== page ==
Ask the doctor
Q. My doctor told me I should get a home monitor to keep tabs on my blood pressure. Which number is most important in the reading, the top or the bottom one?
A. This question comes up often, perhaps because doctors and patients alike tend to pay more attention to the top (first) number, known as systolic pressure. It reflects the amount of pressure inside the arteries as the heart contracts. The bottom (second) number, diastolic pressure, is always lower since it reflects the pressure inside the arteries during the resting phase between heartbeats.
As it turns out, both systolic and diastolic blood pressure are important. Per the most recent guidelines, you have what's called elevated blood pressure if your systolic blood pressure reading is 120 to 129 mm Hg (which stands for millimeters of mercury). Once your systolic reading reaches 130 or higher or your diastolic reading is 80 or higher, you're considered to have high blood pressure, or hypertension.
Most people have what's known as essential or primary hypertension, which means it's not caused by a medical condition, medication, or substance. Primary hypertension can affect both systolic and diastolic pressure to a similar degree. But sometimes, especially in older people, it affects mainly the systolic pressure; this is called isolated systolic hypertension.
Why does this happen? As you age, your arteries tend to become less elastic and less able to accommodate surges of blood. Blood flowing through your arteries at high pressure can damage the inner lining of these vessels, accelerating the buildup of cholesterol-laden plaque. This further stiffens and narrows the arteries, a condition known as atherosclerosis. Because the same volume of blood has to pass through a smaller area, the systolic pressure tends to rise, while the diastolic pressure remains the same or gradually falls over time. In some people with isolated systolic hypertension, the diastolic pressure reading may drop into the 50s or even the 40s.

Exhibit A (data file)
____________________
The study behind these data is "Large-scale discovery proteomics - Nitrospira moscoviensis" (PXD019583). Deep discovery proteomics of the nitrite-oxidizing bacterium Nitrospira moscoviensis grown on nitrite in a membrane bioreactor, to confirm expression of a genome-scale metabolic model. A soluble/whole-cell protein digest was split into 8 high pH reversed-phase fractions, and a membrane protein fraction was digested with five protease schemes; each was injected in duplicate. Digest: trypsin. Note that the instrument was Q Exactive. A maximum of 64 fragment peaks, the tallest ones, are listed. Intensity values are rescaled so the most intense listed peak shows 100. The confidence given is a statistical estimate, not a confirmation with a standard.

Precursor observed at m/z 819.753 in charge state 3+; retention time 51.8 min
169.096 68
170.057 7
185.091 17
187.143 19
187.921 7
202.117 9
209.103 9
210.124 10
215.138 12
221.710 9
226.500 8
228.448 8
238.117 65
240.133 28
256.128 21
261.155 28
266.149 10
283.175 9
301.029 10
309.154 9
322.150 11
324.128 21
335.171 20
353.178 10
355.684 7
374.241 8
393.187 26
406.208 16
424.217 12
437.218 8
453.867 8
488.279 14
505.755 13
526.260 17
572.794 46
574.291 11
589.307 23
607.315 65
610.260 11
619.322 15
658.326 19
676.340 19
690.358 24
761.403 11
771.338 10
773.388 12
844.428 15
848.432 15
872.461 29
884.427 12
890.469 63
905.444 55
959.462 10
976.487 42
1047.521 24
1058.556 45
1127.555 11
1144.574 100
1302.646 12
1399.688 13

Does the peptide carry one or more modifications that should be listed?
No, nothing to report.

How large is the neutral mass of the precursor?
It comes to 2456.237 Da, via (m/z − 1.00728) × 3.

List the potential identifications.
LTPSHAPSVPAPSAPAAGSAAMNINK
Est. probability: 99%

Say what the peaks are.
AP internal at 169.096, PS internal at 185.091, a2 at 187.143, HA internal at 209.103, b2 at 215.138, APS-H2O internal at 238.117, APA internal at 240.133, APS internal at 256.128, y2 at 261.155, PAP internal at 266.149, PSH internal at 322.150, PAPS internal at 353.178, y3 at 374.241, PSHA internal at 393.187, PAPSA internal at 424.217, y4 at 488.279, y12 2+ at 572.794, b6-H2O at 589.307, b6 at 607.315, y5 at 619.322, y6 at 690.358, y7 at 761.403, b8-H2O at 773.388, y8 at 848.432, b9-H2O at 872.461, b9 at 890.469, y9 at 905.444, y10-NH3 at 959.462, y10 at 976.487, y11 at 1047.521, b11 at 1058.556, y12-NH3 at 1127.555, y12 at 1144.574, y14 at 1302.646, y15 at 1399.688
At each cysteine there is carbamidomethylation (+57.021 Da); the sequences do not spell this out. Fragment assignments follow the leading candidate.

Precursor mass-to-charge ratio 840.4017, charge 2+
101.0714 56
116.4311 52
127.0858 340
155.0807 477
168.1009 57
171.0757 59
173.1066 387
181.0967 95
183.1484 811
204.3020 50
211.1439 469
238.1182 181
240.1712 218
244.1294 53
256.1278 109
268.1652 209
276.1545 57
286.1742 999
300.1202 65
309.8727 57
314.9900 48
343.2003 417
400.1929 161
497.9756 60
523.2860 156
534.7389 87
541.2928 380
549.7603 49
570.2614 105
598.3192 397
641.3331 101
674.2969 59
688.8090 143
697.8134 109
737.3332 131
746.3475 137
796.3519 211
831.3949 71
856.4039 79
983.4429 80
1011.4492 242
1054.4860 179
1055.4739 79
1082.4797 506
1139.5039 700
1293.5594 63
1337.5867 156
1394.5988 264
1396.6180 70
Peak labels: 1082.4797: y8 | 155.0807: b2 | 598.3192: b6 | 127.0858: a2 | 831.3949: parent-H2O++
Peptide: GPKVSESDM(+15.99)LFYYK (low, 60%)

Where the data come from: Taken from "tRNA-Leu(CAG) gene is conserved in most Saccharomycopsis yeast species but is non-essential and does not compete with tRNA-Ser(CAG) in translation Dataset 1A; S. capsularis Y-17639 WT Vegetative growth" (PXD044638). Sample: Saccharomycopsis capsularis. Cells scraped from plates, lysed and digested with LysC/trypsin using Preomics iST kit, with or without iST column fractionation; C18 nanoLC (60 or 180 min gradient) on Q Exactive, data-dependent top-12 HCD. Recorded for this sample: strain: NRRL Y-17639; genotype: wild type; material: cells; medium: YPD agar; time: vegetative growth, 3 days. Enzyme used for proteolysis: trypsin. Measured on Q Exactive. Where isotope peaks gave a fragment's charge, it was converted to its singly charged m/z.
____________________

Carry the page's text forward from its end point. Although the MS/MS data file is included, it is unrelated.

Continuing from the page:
Most studies show a greater risk of cardiovascular disease (especially strokes) related to high systolic pressure as opposed to elevated diastolic pressure. But in 2019, an eight-year-long study involving more than 1.3 million adults found that while elevated systolic pressure had a greater effect on cardiac outcomes, high diastolic readings also affected a person's risk, regardless of the systolic reading.
To ensure accurate readings when you're checking your blood pressure at home, be sure to sit comfortably with your back supported, your feet flat on the floor, and your arm resting on a table with your palm facing up. If needed, support your arm with a pillow so that your elbow is at the level of your heart.
— Deepak L. Bhatt, M.D., M.P.H.
Editor in Chief, Harvard Heart Letter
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